Special project funds California community groups to help neighbors receive needed health care
Funded by an $8.5 million grant from The California Endow-ment in Los Angeles, seven consumer groups are attempting to demonstrate that independent, community-based organizations can help people navigate an increasingly complex health care system to obtain the services they need.
The three-year grant went to six Health Consumer Alliance assistance centers in six California counties and the Sacramento-based Health Rights Hotline. Together they serve areas that include more than 60% of California’s poor.
Health Consumer Alliance project director Stan Dorn says the organization’s ombudsprogram has three elements:
1. help consumers to get the health care services they need;
2. provide education and information to consumers;
3. perform a systemic analysis of health access barriers and attempts to overcome them.
The alliance started work in 1998 with a two-year, $5 million grant from The California Endowment. Mr. Dorn says it has helped more than 25,000 people with health access problems. The consumer assistance programs are operated by community-based legal service organizations.
According to a report issued by the group, 9,000 cases were resolved by:
• counsel and advice to consumers (39%);
• referral to other agencies (22%);
• other brief services (17%);
• negotiation without formal proceedings (4%);
• administrative appeals decisions (0.4%);
• negotiated settlements of litigation, primarily collection actions against indigent consumers (0.2%);
• court decisions, primarily collection actions against indigent consumers (0.09%);
• other outcomes, including client withdrawal, client ineligible for service, and claims found to be without merit (18%).
Mr. Dorn tells State Health Watch that while the organization’s main goal is to help the more than 1,000 consumers who come to it each month, its work provides a "great opportunity to see what the systemic access problems are." It is also working on a database of uniform, comprehensive information about the problems consumers bring and their resolutions.
The alliance can analyze results by gender, income, age, race, ethnicity, language, immigration status, area of residence, source of health coverage, health plan, medical group, self-identified disability status, health care need, and other factors.
The Health Consumer Alliance says it is in a position to provide "not just compelling anecdotes, but also the objective data needed to discern the extent to which problems are truly systemic. We then work collaboratively with other stakeholders to seek effective solutions to the problems our consumers’ experience."
The endowment’s support for the project follows announcement of studies indicating that millions of uninsured California children and their parents qualify for public programs but are not enrolled. Recent studies show that Californians are far more likely to be uninsured than are other Americans.
Mr. Dorn says the alliance’s programs offer a "very innovative approach to address the growing complexity of the health care system." In addition to navigational assistance and direct advocacy, the alliance offers educational programs on topics such as where to obtain health care coverage, health care for immigrants, the Children’s Health Insurance Program, MediCal (California’s Medicaid program), and how to use an HMO properly.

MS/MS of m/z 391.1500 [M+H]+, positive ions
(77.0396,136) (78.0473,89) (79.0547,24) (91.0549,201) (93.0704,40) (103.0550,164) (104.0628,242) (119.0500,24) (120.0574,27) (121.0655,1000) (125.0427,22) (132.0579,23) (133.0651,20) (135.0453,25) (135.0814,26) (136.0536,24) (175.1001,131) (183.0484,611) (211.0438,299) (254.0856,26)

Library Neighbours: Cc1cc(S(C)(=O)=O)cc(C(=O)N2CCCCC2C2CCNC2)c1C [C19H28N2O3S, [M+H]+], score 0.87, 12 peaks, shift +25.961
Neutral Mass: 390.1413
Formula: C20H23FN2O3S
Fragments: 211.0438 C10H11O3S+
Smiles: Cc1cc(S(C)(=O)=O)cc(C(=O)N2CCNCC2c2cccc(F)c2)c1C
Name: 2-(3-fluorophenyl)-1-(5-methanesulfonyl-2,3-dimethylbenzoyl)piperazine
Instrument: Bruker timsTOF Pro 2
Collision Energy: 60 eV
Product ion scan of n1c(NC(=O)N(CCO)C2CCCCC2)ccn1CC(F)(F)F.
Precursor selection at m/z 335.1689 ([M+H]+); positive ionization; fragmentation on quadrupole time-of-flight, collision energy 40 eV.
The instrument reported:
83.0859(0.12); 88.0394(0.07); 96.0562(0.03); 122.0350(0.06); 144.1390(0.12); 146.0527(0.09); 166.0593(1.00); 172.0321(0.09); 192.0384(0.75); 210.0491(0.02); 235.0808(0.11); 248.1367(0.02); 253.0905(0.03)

In the first two months of this year, 10,000 low-income consumers and staffs of organizations serving low-income communities attended education and outreach events sponsored by a variety of groups including:
• 20 children’s organizations;
• 20 local government agencies
• 18 community health centers and other health care providers;
• 12 Asian community groups;
• 12 organizations focused on mental health and substance abuse issues;
• 10 health care or consumer coalitions;
• nine Latino community groups;
• nine faith-based organizations;
• nine social service agencies;
• nine disability rights groups or organizations serving people with disabilities;
• 30 other groups.
Consumer education materials in 11 languages are available on the alliance Web site.
In recent years, federal and state lawmakers have considered public funding for independent consumer assistance. To help the public and policy-makers assess the potential benefits and drawbacks of such assistance, the grant will also fund University of Southern California researchers to evaluate the alliance and its hotline.
Under California’s new Department of Managed Care, which opened July 1, consumer assistance programs are expected to work closely with the state agency as stipulated in an HMO reform package signed into law last year. Independent assistance programs will supplement the department’s work by providing local expertise in solving consumer problems and furnishing intensive assistance to individual consumers when necessary.
"These programs have the expertise to clarify and resolve problems at an early stage, before they endanger consumers’ health," says Gwen Walden, senior program officer, for The California Endowment. "Independent consumer assistance programs help make the voices of the most vulnerable Californian consumers heard in the health care debate."
At the end of the five years of alliance work, Mr. Dorn hopes the evaluation will find that there is a need for independent, community-based, local assistance to help consumers with the health care system and that the work of the alliance will be able to continue through government funding and then be replicated in other communities.
"If a community-based agency can develop a real track record," he asserts, "local trust in it can develop, and it’s that kind of trust that is missing in today’s health care system."
[Contact Mr. Dorn at (510) 302-0445.]